The fatal beating took place aound 4 a.m., when Perez left his wife’s apartment at the Ravenswood Houses in Long Island City to move his car. When Perez got out of his car to go to a store, witnesses say Colbert sat on the hood and then asked, “You don’t mind if I sit on your car, do you?” Perez reportedly objected, pointing out that there were numerous benches nearby, and the dispute became heated, with Hill joining in.

According to the police and district attorney, Colbert and Hill “punched, kicked and choked” Perez to the point of unconsciousness. Autopsies revealed Perez had a broken arm and nose and swollen fists — suggesting that he fought back. But he also suffered four fractured ribs, collapsed lungs, a brain hemorrhage and the complete laceration of his spleen — severe injuries that caused internal bleeding that led to his death.

Ironically, the Puerto Rican-born Perez had been a gang leader in his youth on the Lower East Side. But he forswore violence in 1967 and with Chino Garcia and several other former gang members formed “The Real Great Society,” a youth outreach group that encouraged teens to stop fighting and work to meet the needs of their communities. The group later formed CHARAS (the name evolved out of their first initials) and helped organize some of the neighborhood’s first “sweat-equity” projects — including the then-abandoned P.S. 64 school building on E. Ninth St., which they opened in 1979 as a community arts center.

Lopez, who credits Perez with inspiring her to run for office, said the case against Colbert and Hill might have been stronger had the police moved to investigate sooner. Not only did the police fail to secure the crime scene for more than 15 hours after Perez’s body was found, but officers at the 104th Precinct initially treated his death as an accident.

“I still believe if we did not collect money for our own private autopsy, this case would have never gone forward,” Lopez said.

“First they insisted he tripped and fell, then they asked me if he jumped off the roof, then they said it was a hit and run,” Marianne Perez said. “And then when the medical examiner said it was a murder, they decided it must have been me, so they were spending all their time following me around.”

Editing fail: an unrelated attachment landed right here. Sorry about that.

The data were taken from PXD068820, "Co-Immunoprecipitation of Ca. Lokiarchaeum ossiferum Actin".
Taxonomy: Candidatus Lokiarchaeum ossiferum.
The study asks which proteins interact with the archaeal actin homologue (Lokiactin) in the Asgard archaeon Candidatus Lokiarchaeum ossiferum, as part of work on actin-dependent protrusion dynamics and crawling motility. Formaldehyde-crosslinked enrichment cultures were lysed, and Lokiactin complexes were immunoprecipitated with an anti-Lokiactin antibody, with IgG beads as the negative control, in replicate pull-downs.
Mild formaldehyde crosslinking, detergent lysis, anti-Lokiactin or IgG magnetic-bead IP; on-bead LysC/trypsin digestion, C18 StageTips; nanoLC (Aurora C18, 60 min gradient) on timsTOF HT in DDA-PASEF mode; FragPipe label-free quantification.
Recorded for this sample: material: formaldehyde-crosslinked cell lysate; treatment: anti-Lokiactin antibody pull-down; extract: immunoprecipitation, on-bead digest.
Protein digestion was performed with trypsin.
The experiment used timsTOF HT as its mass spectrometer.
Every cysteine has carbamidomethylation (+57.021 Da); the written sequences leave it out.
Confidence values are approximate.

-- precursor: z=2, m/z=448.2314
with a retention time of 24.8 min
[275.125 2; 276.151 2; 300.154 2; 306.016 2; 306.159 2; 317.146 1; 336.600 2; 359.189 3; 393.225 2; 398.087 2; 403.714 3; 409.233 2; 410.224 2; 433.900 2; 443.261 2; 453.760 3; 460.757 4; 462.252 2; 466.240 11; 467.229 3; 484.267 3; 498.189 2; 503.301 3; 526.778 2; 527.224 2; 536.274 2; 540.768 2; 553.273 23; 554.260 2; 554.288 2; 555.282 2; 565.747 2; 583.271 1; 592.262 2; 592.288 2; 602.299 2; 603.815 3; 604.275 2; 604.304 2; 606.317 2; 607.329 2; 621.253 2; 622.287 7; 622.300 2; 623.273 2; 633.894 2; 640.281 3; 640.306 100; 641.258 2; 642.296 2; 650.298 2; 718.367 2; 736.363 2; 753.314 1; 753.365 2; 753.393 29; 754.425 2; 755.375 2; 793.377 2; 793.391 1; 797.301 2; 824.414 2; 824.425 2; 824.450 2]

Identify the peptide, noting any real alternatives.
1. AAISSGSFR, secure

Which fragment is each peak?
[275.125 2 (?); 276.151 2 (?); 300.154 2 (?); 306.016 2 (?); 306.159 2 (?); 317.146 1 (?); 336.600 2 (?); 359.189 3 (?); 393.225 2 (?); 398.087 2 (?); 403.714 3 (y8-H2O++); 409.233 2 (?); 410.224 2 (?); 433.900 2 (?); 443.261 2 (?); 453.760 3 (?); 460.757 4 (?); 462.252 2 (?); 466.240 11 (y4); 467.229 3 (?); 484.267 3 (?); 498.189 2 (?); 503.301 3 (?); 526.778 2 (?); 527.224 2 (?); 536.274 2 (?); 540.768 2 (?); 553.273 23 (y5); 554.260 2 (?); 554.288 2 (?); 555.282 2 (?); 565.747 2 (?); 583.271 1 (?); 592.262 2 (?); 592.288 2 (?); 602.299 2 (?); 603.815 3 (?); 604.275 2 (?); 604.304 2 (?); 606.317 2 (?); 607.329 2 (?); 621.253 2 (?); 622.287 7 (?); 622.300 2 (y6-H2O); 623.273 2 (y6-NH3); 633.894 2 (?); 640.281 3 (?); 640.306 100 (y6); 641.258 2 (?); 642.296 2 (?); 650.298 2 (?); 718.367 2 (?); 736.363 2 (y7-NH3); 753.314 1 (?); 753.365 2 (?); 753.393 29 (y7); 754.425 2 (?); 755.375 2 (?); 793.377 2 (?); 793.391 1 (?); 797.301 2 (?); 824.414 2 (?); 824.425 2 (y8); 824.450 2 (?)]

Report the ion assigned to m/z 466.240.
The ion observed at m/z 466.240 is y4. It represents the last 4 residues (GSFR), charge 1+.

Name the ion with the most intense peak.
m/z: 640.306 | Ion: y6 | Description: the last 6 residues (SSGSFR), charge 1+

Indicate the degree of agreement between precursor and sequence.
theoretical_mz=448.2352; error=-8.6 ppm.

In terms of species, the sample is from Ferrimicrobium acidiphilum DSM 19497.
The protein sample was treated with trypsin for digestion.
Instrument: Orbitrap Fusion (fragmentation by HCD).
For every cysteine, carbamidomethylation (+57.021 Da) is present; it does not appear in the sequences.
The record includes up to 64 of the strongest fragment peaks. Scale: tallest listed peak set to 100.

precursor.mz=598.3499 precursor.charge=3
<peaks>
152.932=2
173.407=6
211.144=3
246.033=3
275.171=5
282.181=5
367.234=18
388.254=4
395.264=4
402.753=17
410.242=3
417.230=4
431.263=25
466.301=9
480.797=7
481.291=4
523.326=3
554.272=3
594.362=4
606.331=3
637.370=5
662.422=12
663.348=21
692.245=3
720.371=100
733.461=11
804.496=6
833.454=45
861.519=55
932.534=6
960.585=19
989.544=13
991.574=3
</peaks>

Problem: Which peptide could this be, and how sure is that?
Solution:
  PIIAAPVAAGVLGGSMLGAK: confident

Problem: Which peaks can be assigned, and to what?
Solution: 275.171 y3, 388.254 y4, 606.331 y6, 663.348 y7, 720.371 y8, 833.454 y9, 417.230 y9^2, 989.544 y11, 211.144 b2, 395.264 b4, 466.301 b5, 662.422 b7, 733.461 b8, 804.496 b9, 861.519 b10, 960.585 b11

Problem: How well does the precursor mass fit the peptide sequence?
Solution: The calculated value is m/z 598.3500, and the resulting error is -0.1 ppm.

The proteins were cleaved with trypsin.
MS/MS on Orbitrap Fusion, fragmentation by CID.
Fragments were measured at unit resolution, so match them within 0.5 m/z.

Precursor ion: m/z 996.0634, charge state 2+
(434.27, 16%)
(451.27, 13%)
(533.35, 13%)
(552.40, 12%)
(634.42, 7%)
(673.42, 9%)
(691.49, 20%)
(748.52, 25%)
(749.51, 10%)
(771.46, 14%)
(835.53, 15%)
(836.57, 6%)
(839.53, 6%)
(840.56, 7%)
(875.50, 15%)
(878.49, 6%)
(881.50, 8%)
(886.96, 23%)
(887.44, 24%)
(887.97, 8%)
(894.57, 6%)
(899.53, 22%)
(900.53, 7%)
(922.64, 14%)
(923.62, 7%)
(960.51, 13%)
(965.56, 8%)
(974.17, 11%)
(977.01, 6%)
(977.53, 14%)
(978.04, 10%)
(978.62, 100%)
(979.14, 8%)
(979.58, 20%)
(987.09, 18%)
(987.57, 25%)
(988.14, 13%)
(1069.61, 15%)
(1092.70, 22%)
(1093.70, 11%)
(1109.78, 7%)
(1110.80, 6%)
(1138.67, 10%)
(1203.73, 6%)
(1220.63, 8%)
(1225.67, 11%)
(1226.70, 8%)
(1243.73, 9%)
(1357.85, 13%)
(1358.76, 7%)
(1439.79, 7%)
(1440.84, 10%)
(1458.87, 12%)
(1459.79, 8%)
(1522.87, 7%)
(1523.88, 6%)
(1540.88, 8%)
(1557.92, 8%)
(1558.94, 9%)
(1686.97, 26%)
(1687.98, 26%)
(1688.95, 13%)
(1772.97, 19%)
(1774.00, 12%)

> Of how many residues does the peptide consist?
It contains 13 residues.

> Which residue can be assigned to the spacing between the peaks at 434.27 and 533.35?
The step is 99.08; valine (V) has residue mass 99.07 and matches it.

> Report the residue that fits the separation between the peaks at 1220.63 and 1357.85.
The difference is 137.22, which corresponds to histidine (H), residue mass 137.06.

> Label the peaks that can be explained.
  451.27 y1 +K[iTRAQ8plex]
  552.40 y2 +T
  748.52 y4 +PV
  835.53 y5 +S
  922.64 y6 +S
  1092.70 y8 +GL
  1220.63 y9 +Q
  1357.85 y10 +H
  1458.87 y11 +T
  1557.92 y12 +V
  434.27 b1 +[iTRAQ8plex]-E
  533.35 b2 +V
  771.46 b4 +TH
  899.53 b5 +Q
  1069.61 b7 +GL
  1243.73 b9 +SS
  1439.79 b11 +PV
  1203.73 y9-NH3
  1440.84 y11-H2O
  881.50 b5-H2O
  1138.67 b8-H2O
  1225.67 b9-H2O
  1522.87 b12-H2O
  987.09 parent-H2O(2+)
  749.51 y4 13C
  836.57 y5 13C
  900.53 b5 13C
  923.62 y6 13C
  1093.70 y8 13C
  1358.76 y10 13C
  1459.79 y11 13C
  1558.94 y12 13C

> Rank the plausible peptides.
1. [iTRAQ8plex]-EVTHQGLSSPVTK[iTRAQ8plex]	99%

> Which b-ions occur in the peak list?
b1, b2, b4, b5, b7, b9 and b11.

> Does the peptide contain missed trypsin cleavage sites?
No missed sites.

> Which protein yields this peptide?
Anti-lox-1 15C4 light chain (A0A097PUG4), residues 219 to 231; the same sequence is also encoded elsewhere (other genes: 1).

Indeed, Lopez claims that it was not until she personally went to District Attorney Brown’s office with Assemblymembers Deborah Glick and Steve Sanders, State Senator Martin Connor and Congresswoman Nydia Velazquez that a new investigation was launched. Perez herself says she went door to door investigating. “A woman from the neighborhood approached me with several names, including Colbert,” she claimed. “The police were taking too long to talk to her, so I took her to lunch and interviewed her, then wrote up her story and turned it over to the police,” Perez said.

A police spokesperson declined to comment on their handling of the investigation.
Colbert was eventually picked up in New Jersey, where he was wanted for an outstanding warrant on a robbery case. His other previous convictions include convictions in Georgia for robbery, criminal damage to property and assault.

Perez says her husband’s murder “shattered” her life, and devastated his family members. But she says it was partly her experience investigating the crime that led her to enroll in the Police Academy to become a school safety officer. She graduated in December. “I have an anger at thugs and I did want to learn more about the law,” she said.

Lopez said she won’t find closure until two things happen: “The next step is I have to get a gravestone,” the councilmember said, explaining that much of the money raised for Perez’s funeral went to pay for the private autopsy. “And then the second step is to recover the building,” she said of CHARAS’s former headquarters on E. Ninth St., which was auctioned by the Giuliani administration to a private developer in 1998 for $3.15 million, and could now face demolition if a scheme to build a 23-story college dormitory goes forward. “We’ve been very strong in not letting that building be developed so far,” Lopez warns. “In Armando’s memory, we need to get it back.”